What happens if I don’t have a Will?
Losing a loved one is a very difficult time for us all. However, it can help ease some of the processes if you have a Will in place to instruct how your property and possessions should be distributed. The benefit of leaving a Will means it can prevent unnecessary distress at an already difficult time for your family or friends.
None of us like to think about the inevitable, but what should happen if you die without a Will? If you do not have a Will in place then the law will decide who gets what and how much. This means that regardless of your personal relationships with your family and friends, it will not be reflected in the distribution of your possessions.
Your property could go to someone who you had not intended to receive any of your estate. It could also mean that someone who you had wanted to pass things on to could go with nothing.
If you die without a valid Will, this is called “intestacy” or “dying intestate”. When this occurs the law in place does differ in England, Wales, Scotland and Northern Ireland, however there are some common rules across the board such as;
- If you are not married and not in a civil partnership, your partner is not legally entitled to anything when you die.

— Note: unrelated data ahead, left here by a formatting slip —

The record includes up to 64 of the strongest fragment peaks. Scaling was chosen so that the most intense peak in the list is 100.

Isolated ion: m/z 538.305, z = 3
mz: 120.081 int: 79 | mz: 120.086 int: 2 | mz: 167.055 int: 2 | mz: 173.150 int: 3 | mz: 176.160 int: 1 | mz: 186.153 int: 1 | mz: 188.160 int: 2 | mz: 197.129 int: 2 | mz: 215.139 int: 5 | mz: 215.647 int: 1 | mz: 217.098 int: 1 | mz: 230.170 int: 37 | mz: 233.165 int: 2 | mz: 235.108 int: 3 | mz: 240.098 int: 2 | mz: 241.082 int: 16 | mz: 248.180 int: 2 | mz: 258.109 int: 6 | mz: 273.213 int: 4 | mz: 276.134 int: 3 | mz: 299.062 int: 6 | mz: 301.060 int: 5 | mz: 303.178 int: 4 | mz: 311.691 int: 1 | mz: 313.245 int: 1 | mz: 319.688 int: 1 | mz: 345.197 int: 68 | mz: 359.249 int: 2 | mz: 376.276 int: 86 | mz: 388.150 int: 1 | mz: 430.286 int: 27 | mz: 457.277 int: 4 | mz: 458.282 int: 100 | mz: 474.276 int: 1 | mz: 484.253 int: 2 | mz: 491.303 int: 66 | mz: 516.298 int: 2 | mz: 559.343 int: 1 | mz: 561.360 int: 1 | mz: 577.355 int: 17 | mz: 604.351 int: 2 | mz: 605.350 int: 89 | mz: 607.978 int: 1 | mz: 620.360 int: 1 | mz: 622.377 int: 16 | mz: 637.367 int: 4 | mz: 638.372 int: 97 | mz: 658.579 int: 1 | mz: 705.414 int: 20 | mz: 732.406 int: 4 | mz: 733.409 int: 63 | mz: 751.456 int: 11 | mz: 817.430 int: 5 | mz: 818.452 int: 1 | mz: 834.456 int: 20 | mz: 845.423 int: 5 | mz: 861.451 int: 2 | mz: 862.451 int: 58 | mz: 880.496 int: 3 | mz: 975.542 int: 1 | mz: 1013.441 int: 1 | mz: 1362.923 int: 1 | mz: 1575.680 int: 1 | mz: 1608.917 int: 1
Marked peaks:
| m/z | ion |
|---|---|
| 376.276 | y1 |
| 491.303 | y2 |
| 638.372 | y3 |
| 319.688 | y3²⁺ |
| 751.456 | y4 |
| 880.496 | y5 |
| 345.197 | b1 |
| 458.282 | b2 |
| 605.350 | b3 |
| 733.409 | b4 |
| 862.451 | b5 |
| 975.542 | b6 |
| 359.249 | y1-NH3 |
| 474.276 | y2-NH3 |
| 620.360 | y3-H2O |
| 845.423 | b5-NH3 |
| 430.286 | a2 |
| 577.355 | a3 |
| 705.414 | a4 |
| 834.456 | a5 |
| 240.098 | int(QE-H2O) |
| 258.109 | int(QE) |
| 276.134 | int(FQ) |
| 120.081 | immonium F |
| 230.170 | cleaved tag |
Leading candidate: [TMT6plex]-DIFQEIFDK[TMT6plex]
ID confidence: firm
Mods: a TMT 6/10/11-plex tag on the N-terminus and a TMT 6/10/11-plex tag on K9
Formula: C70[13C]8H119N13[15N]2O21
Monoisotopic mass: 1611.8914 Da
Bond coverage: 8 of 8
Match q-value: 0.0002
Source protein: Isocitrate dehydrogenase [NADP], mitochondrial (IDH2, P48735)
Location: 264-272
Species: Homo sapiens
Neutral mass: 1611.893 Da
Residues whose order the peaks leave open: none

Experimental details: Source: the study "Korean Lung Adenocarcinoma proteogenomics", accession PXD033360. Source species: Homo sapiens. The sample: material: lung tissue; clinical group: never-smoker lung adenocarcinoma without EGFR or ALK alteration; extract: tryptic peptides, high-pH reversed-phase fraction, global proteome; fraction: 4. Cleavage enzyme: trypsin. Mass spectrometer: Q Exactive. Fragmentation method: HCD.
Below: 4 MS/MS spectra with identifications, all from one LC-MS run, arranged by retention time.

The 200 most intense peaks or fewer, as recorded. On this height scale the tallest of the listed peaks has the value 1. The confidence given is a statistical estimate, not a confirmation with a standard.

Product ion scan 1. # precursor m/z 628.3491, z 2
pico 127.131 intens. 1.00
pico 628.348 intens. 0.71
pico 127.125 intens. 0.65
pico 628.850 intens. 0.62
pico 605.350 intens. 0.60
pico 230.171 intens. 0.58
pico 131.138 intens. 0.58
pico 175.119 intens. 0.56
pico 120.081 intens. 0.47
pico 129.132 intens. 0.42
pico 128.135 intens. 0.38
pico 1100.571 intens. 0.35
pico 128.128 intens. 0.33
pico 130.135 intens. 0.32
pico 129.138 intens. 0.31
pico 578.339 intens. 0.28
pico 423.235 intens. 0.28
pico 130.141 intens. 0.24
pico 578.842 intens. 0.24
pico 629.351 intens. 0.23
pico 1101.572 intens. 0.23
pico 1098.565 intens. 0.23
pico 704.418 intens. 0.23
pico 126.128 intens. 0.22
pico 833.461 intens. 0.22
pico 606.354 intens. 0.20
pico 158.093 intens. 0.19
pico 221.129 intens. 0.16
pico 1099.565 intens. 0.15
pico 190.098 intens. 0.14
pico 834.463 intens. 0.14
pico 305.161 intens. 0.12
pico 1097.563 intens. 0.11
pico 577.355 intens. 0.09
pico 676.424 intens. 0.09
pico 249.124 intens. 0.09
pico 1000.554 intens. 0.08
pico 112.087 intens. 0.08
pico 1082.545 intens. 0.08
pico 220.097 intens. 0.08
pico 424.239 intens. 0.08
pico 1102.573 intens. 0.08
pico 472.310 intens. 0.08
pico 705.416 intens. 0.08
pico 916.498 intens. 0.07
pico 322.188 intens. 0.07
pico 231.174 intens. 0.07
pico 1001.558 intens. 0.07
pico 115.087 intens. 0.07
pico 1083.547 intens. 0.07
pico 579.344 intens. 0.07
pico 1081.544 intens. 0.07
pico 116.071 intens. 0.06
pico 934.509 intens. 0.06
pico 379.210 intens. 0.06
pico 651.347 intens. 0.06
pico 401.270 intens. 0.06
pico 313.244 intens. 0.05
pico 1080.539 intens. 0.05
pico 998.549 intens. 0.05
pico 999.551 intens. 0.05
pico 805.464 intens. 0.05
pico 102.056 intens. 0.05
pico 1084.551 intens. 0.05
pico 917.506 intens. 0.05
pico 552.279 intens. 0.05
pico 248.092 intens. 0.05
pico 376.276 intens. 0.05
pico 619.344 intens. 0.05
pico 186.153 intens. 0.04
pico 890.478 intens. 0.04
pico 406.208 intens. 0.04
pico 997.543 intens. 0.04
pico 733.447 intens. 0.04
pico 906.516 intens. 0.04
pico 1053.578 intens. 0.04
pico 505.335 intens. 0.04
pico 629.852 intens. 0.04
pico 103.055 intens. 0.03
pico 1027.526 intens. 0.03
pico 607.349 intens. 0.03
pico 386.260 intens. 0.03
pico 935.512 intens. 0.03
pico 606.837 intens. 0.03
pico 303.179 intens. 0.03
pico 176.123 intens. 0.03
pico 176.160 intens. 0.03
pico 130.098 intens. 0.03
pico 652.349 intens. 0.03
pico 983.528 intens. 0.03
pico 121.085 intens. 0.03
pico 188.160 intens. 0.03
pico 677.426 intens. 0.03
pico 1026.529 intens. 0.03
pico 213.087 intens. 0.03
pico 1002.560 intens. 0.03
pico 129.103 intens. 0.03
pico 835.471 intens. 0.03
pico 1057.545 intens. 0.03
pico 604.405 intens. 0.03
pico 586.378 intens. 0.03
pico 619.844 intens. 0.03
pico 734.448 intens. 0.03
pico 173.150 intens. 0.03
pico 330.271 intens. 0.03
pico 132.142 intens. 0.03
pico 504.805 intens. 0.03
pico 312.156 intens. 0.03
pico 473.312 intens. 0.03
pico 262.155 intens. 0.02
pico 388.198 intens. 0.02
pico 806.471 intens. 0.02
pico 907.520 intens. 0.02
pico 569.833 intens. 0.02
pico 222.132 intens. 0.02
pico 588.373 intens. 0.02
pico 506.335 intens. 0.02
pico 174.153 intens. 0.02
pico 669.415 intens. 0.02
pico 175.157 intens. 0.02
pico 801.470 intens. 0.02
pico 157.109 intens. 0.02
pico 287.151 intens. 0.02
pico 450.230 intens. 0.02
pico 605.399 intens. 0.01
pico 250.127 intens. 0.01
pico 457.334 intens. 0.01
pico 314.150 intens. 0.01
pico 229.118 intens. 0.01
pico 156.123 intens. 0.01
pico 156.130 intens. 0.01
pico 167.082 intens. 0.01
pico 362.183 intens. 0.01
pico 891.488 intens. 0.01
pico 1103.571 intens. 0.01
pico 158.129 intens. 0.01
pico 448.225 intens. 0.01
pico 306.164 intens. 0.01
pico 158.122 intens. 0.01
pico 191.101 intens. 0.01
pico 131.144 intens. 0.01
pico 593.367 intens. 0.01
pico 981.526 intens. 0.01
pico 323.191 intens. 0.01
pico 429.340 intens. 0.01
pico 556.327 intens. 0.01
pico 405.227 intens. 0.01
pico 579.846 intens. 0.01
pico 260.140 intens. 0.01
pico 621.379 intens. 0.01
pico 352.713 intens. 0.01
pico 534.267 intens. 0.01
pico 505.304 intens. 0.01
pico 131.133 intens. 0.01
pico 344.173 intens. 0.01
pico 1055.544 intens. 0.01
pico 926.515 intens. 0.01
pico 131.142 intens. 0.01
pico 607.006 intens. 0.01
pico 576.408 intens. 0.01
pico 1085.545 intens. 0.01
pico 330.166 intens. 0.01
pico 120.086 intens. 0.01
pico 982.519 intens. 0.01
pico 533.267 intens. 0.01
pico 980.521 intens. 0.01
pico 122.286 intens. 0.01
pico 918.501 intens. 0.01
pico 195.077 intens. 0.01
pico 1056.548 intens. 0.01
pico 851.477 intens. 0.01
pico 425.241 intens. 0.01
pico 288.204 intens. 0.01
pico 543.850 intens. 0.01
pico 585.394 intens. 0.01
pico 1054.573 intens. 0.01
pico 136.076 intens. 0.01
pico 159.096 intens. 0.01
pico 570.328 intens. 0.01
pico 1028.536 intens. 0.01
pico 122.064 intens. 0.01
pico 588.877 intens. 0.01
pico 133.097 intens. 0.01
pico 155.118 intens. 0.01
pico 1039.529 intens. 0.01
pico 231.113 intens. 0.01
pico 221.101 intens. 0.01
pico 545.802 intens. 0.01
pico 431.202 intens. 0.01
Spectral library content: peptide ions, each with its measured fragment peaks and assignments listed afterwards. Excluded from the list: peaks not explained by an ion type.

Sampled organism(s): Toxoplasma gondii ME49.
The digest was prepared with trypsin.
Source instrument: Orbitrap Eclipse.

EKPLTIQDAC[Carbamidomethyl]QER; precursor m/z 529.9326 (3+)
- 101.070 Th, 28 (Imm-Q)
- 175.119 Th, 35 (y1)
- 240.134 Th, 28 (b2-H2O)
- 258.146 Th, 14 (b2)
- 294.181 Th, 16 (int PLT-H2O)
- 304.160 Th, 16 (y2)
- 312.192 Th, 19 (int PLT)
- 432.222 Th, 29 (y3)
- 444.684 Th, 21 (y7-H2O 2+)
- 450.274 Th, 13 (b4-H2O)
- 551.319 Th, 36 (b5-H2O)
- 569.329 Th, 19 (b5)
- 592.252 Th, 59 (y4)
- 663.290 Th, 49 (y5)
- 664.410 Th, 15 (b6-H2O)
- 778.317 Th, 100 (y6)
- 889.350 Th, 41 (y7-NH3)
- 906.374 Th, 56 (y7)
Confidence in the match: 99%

- If you are married, your husband or wife might inherit most, or all of your estate and your children may not be entitled to anything. This will still apply if you are separated but not yet divorced.
- Any Inheritance Tax that your estate must pay might be higher than it would be if you had made a Will.
- If you die with no living close relatives, your whole estate will belong to the Crown or to the Government. This law is called Bona Vacantia.
- Any assets that you own jointly with someone will not pass under the intestacy rules but will pass by survivorship to the surviving joint owner. However, for survivorship to apply, you must own the asset as ‘joint tenants’ and not as ‘tenants in common’.
Interesting Fact: A total of £8 million in money and property went to the Government last year because people didn’t leave a Will.
Taking the time to write a Will is such an important thing to do, to ensure that your loved ones are left with some sentimental trinkets that can help keep your memory alive. If this is something that you feel you would like some advice about then please feel free to contact our helpful team who will be more than happy to assist you through the process.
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